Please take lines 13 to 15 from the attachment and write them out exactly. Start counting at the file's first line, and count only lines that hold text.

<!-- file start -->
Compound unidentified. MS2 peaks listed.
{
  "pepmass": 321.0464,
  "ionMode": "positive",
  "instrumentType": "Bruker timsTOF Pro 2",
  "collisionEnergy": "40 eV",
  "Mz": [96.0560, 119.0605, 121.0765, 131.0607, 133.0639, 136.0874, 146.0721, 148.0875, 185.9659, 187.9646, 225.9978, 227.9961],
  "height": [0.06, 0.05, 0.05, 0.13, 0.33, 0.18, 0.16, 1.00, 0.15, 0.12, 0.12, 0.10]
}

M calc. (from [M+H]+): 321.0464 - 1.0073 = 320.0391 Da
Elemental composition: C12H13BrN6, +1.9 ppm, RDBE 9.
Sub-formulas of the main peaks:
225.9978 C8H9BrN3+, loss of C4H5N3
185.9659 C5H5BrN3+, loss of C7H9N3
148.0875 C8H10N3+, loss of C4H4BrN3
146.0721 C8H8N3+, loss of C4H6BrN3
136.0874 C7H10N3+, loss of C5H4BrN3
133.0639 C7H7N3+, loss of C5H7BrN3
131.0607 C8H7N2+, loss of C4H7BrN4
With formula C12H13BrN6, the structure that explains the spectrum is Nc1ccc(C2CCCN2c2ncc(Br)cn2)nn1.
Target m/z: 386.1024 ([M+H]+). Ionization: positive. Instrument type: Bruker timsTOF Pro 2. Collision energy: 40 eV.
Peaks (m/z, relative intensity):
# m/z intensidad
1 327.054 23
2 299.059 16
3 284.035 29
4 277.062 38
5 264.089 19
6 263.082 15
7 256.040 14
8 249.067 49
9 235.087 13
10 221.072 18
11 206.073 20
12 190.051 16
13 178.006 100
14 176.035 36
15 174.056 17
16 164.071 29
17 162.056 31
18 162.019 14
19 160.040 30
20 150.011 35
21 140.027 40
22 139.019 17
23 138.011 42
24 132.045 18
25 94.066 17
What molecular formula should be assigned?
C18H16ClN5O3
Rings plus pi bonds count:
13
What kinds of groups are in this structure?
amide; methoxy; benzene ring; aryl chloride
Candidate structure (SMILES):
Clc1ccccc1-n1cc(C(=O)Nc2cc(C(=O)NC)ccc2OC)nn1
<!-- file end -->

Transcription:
225.9978 C8H9BrN3+, loss of C4H5N3
185.9659 C5H5BrN3+, loss of C7H9N3
148.0875 C8H10N3+, loss of C4H4BrN3